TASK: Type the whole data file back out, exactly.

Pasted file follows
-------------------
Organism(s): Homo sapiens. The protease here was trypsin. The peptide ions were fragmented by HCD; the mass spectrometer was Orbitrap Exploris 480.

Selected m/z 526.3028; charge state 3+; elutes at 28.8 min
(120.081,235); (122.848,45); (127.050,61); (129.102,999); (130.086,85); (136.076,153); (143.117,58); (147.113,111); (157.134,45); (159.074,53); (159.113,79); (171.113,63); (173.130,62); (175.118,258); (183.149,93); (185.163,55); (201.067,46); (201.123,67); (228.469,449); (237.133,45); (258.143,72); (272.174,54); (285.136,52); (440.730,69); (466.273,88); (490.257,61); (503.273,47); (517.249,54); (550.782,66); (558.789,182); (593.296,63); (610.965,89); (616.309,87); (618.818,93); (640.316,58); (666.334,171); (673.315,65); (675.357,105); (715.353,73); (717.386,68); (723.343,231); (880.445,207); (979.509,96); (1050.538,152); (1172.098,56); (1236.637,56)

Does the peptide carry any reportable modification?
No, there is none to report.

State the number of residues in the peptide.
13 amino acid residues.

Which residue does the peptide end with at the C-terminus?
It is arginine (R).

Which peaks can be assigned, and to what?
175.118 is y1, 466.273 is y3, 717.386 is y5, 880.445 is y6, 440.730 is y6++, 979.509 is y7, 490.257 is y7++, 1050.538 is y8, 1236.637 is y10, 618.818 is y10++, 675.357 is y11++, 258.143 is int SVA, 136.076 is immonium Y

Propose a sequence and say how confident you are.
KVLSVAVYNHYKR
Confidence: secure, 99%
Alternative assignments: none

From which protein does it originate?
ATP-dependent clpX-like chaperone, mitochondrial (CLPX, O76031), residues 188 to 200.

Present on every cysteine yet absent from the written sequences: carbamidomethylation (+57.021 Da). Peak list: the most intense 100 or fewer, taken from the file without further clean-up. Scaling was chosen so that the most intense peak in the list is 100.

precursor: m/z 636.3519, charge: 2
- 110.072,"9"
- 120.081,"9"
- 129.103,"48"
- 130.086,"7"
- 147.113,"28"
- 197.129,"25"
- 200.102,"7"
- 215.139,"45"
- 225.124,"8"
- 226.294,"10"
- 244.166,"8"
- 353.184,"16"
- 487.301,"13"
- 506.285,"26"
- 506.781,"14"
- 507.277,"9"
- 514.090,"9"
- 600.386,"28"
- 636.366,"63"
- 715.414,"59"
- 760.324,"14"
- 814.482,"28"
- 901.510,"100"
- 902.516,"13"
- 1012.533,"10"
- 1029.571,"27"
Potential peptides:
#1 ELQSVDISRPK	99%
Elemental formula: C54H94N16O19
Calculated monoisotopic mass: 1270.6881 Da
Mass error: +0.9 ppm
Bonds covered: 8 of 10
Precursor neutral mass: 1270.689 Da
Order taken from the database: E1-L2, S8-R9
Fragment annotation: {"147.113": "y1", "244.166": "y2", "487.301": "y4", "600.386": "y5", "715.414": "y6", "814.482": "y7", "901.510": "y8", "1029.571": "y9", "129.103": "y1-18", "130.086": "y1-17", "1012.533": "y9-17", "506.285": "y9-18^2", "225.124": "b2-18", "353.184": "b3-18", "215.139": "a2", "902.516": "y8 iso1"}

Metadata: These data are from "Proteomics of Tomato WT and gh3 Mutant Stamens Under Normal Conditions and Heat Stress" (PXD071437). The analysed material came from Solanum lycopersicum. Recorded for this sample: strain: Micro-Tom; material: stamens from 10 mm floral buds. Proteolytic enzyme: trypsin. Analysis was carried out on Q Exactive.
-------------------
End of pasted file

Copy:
Organism(s): Homo sapiens. The protease here was trypsin. The peptide ions were fragmented by HCD; the mass spectrometer was Orbitrap Exploris 480.

Selected m/z 526.3028; charge state 3+; elutes at 28.8 min
(120.081,235); (122.848,45); (127.050,61); (129.102,999); (130.086,85); (136.076,153); (143.117,58); (147.113,111); (157.134,45); (159.074,53); (159.113,79); (171.113,63); (173.130,62); (175.118,258); (183.149,93); (185.163,55); (201.067,46); (201.123,67); (228.469,449); (237.133,45); (258.143,72); (272.174,54); (285.136,52); (440.730,69); (466.273,88); (490.257,61); (503.273,47); (517.249,54); (550.782,66); (558.789,182); (593.296,63); (610.965,89); (616.309,87); (618.818,93); (640.316,58); (666.334,171); (673.315,65); (675.357,105); (715.353,73); (717.386,68); (723.343,231); (880.445,207); (979.509,96); (1050.538,152); (1172.098,56); (1236.637,56)

Does the peptide carry any reportable modification?
No, there is none to report.

State the number of residues in the peptide.
13 amino acid residues.

Which residue does the peptide end with at the C-terminus?
It is arginine (R).

Which peaks can be assigned, and to what?
175.118 is y1, 466.273 is y3, 717.386 is y5, 880.445 is y6, 440.730 is y6++, 979.509 is y7, 490.257 is y7++, 1050.538 is y8, 1236.637 is y10, 618.818 is y10++, 675.357 is y11++, 258.143 is int SVA, 136.076 is immonium Y

Propose a sequence and say how confident you are.
KVLSVAVYNHYKR
Confidence: secure, 99%
Alternative assignments: none

From which protein does it originate?
ATP-dependent clpX-like chaperone, mitochondrial (CLPX, O76031), residues 188 to 200.

Present on every cysteine yet absent from the written sequences: carbamidomethylation (+57.021 Da). Peak list: the most intense 100 or fewer, taken from the file without further clean-up. Scaling was chosen so that the most intense peak in the list is 100.

precursor: m/z 636.3519, charge: 2
- 110.072,"9"
- 120.081,"9"
- 129.103,"48"
- 130.086,"7"
- 147.113,"28"
- 197.129,"25"
- 200.102,"7"
- 215.139,"45"
- 225.124,"8"
- 226.294,"10"
- 244.166,"8"
- 353.184,"16"
- 487.301,"13"
- 506.285,"26"
- 506.781,"14"
- 507.277,"9"
- 514.090,"9"
- 600.386,"28"
- 636.366,"63"
- 715.414,"59"
- 760.324,"14"
- 814.482,"28"
- 901.510,"100"
- 902.516,"13"
- 1012.533,"10"
- 1029.571,"27"
Potential peptides:
#1 ELQSVDISRPK	99%
Elemental formula: C54H94N16O19
Calculated monoisotopic mass: 1270.6881 Da
Mass error: +0.9 ppm
Bonds covered: 8 of 10
Precursor neutral mass: 1270.689 Da
Order taken from the database: E1-L2, S8-R9
Fragment annotation: {"147.113": "y1", "244.166": "y2", "487.301": "y4", "600.386": "y5", "715.414": "y6", "814.482": "y7", "901.510": "y8", "1029.571": "y9", "129.103": "y1-18", "130.086": "y1-17", "1012.533": "y9-17", "506.285": "y9-18^2", "225.124": "b2-18", "353.184": "b3-18", "215.139": "a2", "902.516": "y8 iso1"}

Metadata: These data are from "Proteomics of Tomato WT and gh3 Mutant Stamens Under Normal Conditions and Heat Stress" (PXD071437). The analysed material came from Solanum lycopersicum. Recorded for this sample: strain: Micro-Tom; material: stamens from 10 mm floral buds. Proteolytic enzyme: trypsin. Analysis was carried out on Q Exactive.